Z refers to a Z-score, which is the distance of a score from the mean. These distances are then divided by the standard deviation for that distribution. So, Zx means all the Z-scores from the first column, and Zy means all the Z-scores from the second column. ZxZy means multiply them together. The S symbol means add up. So, the equation says to multiply together all the pairs of Z-scores and add those cross-products together. Then, divide by the number (N) of pairs of scores minus 1.
The mean is the arithmetic average of a group of scores. It is produced by adding up all the numbers and dividing by the number of scores. A standard deviation for a group of numbers is the average distance of each score from the mean.
Before I produce the Z-scores used in our correlation formula, I need to know the means and standard deviations for each column of data. Equations for calculating these key values are provided in "Describe the World Using Just Two Numbers" [Hack #2]. Here are the means and standard deviations for our two variables:
Table 2-2 shows some of the calculations for our cheese attitude data.
The correlation is .93. This is very close to 1.0, which is the strongest a positive correlation can be, so the cheese-to-cheesecake correlation represents a very strong relationship.
Interpreting a Correlation Coefficient
Somewhat magically, the correlation formula process produces a number, ranging in value from -1.00 to +1.00, that measures the strength of relationship between two variables. Positive signs indicate the relationship is in the same direction. As one value increases, the other value increases. Negative signs indicate the relationship is in the opposite direction. As one value increases, the other value decreases. An important point to make is that the correlation coefficient provides a standardized measure of the strength of linear relationship between two variables [Hack #12].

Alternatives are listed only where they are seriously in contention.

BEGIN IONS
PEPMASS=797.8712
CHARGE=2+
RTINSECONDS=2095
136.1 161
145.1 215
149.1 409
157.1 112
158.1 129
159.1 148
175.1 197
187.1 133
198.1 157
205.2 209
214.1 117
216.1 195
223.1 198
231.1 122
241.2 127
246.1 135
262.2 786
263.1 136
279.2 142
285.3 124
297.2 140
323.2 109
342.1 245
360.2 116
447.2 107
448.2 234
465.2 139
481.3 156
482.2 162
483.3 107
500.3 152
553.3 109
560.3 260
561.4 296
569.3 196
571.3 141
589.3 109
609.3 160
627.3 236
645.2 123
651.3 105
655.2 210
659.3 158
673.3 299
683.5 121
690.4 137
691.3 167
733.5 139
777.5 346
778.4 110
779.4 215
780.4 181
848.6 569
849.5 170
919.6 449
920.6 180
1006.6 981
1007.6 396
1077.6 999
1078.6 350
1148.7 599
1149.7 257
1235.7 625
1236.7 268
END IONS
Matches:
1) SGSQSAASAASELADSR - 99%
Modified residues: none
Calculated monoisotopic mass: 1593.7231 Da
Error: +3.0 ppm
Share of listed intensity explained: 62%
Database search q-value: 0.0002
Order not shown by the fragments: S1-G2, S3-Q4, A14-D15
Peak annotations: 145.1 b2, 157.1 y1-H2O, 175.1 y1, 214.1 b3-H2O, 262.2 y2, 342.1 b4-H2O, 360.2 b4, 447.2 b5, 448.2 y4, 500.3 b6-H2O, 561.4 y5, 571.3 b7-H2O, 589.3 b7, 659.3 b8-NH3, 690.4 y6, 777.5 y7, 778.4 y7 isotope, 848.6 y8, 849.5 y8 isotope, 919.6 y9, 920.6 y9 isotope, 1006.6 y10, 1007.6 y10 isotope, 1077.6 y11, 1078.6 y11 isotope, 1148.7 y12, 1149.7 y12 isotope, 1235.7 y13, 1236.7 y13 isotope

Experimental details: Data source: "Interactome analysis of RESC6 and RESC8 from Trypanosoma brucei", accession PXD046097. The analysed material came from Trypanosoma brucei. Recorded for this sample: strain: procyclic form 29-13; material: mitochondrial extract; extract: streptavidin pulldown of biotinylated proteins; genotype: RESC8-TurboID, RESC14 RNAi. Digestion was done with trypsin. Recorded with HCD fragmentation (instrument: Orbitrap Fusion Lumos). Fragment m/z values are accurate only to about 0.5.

The direction of a correlation (whether it is negative or positive) is the artificial result of the direction of the scale one chooses to use to measure the variables. In other words, strong correlations can be negative. Think of a measure of golf skill correlated with average golf score. The higher the skill, the lower the score, but you would still expect a strong relationship.
Statistical Significance and Correlations
Our marketing specialist is likely also interested in whether a sample correlation is large enough that it is likely to have been drawn from a population where the correlation is bigger than zero. In other words, is the correlation we found in our sample so large that it must have come from a population where there is at least some sort of relationship between these variables?
The marketer in our example trusts correlations between a large number of pairs more than she does correlations from a small sample (such as our five bus riders). If she were to report this relationship to her boss and it wasn't true about most people, she might find herself selling cheesecake out of her minivan for a living.
Table 2-3 shows how large a correlation in a sample must be before statisticians are sure that there is a relationship greater than zero in the population it represents.
With our sample of five people, any correlation at least as big as .88 would be treated as statistically significant (which means "so big it probably exists in whatever population you took your sample from").
Where Else It Works
You can produce a correlation coefficient as a measure of the strength of a relationship between any two variables as long as certain conditions are met:
Dire Warning About Correlations
It's tempting to treat correlational evidence as evidence of cause and effect. Of course, there might be all sorts of reasons why two things are related that have nothing to do with one thing causing the other.
For example, in the presence of such a strong correlation between attitude toward cheese and attitude toward cheesecake, you might want to conclude that a person's affinity for cheese causes him to like cheesecake because there is cheese in it. There might be noncausal explanations, though. The same people who like cheese might tend to like cheesecake because they like all foods that are kind of soft and smooshy.